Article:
Mr. Vara is active in the Hawaii community and serves on several boards, including Island Insurance Company, Ltd., Island Holdings, Inc., American Heart Association-National Board (Treasurer and Chair of the Finance and Operations Committee), Red Cross - Hawaii State Chapter, Blood Bank of Hawaii, MidPacific Institute and Hawaii Pacific University (Chair of Compensation Committee).
 
Education
 
Mr. Vara holds a bachelor's degree in finance from Hawaii Pacific University and received his M.B.A. from the University of Alaska.
robertwobw.jpg
Robert W. Wo
 
Key Experience and Qualifications
 
As Owner and Director of C.S. Wo & Sons, Ltd. (a furniture retailer) since 1984, Mr. Wo has led this third-generation family-owned and operated business to become Hawaii's largest furniture retailer, ranking it among the Top 250 companies in the State of Hawaii and among the Top 100 furniture retailers in the nation. Mr. Wo's knowledge and experience in operating a business in the Company's core market as a major employer in the State and deep involvement in the community qualify him for service on the Board and as Chair of the Human Resources & Compensation Committee.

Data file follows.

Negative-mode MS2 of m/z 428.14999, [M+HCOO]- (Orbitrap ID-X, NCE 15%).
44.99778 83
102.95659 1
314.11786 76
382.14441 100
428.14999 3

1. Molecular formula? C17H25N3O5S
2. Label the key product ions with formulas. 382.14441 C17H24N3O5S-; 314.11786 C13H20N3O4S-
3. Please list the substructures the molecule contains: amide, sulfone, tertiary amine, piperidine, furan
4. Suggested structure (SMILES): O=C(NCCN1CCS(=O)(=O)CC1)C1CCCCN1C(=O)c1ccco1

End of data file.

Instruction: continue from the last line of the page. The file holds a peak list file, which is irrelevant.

Career Highlights
 
Mr. Wo is the Owner and Director of C.S. Wo & Sons, Ltd. since 1984.
Mr. Wo is a member of the Hawaii Business Roundtable whose mission is to promote the overall economic vitality and social health of Hawaii.
 
Other Professional Experience and Community Involvement
 
Mr. Wo is active in the community, having served on the boards of Aloha United Way, Junior Achievement of Hawaii, and Retail Merchants of Hawaii. He currently serves on the boards of Hawaii Medical Service Association, Assets School, and Iolani School.
 
Education
 
Mr. Wo received his bachelor's degree in economics from Stanford University and earned his M.B.A. from Harvard Business School.


13



BENEFICIAL OWNERSHIP